There has been a great deal of research on which programs and therapies have the best chance at helping a child who is overweight to lose weight and sustain that weight loss. Certainly a program that includes a diet, coupled with some type of behavioral therapy is considered a good approach. Another program type involves the whole family - parents and child (children) in order to create a home environment and family food policies that support weight loss and better health. Well, a new study reveals that just working with the parents of an obese child as a "parent-only treatment" may work equally well when compared to plans or programs that involve parent and child. This type of plan may also be more cost effective and easier on families.
Researchers at UC San Diego and Rady Children's Hospital in San Diego set out to assess whether just working with parents was a viable way to help offspring deal with ongoing obesity issues. With 31% of children in the US overweight or obese, that translates to 4 or 5 million children struggling with this chronic disease. Parents are the most significant individuals in a child's life and they serve as the first and most important teachers and models of behavior. Obviously instilling better nutrition and exercise knowledge and habits in a parent's life seems a viable way to have children benefit from a lifestyle perspective, and the study showed that indeed it is not necessary to involve the children in this portion of the therapy. If a child is already spending long hours in school and then has homework and after-school activities, it can make sense to put the emphasis on educating the parents and then having them bring home and implement what they've learned
Clearly in many cases the parents themselves may be struggling with weight issues or with trying to shift to healthier habits. So if the kitchen and specifically the foods in the refrigerator and pantry are swapped for mostly healthier choice, the whole family will only have those foods to choose from. Since parents do the shopping, they should certainly have education that supports the best choices, coupled with other tools to support weight loss and better health. They can then slowly impart to the kids, through discussion and interactions, the reasons why these dietary changes are taking place. They can also determine the best way to involve the child and the pacing needed for their individual offspring. Parents can easily get the kids involved with fun taste testing experiences, menu planning, food shopping, portion measuring, and recipe selections. Again, the child can participate in these different opportunities with the parent as the model and family leader. So it makes sense that the parents, if motivated, should make the initial integration in the program, sans kids. It may also allow for an easier and faster education process to occur, which translates into more dollars saved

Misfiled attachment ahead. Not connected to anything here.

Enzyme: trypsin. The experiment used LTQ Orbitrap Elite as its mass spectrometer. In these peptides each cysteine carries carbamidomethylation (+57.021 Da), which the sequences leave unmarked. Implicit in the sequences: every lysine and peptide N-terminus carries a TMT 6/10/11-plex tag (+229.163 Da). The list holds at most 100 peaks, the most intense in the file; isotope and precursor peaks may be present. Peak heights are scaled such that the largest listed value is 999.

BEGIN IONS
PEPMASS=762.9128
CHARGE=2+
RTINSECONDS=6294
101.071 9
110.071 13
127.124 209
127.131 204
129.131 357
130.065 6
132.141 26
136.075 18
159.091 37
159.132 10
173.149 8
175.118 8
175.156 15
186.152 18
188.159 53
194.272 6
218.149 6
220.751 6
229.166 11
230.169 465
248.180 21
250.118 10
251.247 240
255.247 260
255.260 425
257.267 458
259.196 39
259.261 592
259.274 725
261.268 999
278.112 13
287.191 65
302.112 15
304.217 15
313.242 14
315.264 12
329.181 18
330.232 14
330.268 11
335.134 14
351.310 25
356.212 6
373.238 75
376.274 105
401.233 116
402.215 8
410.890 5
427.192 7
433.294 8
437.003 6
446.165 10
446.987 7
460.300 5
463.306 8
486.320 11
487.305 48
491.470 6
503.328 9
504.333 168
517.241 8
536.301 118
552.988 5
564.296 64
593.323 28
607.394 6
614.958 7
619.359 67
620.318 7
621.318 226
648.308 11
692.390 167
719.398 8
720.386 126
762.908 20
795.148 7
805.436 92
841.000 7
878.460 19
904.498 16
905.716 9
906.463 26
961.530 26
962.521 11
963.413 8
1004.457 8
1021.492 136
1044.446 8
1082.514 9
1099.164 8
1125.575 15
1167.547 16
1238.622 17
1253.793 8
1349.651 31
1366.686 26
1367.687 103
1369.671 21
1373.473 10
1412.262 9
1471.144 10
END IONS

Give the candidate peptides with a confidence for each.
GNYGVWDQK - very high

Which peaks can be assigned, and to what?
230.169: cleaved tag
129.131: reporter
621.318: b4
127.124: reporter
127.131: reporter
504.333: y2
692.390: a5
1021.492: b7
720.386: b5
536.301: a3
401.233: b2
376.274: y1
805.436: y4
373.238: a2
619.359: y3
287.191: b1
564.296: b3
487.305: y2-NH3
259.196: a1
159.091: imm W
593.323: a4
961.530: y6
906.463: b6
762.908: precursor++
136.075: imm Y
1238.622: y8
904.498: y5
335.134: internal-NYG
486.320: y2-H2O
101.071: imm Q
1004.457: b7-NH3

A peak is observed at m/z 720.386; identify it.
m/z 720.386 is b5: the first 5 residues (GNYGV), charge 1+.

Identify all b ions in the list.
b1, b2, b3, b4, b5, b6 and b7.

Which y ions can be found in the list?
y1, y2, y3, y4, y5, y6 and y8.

If you're interested, many university hospitals and teaching hospitals across the nation now offer programs for parents. Religious institutions and even schools are also seeing the value of offering parents nutrition edification that can then be supported by healthier school lunch programs. My book, The 4 Habits of Healthy Families, explores this approach of parents as family team captains, leading the whole family to better health through better lifestyle choices.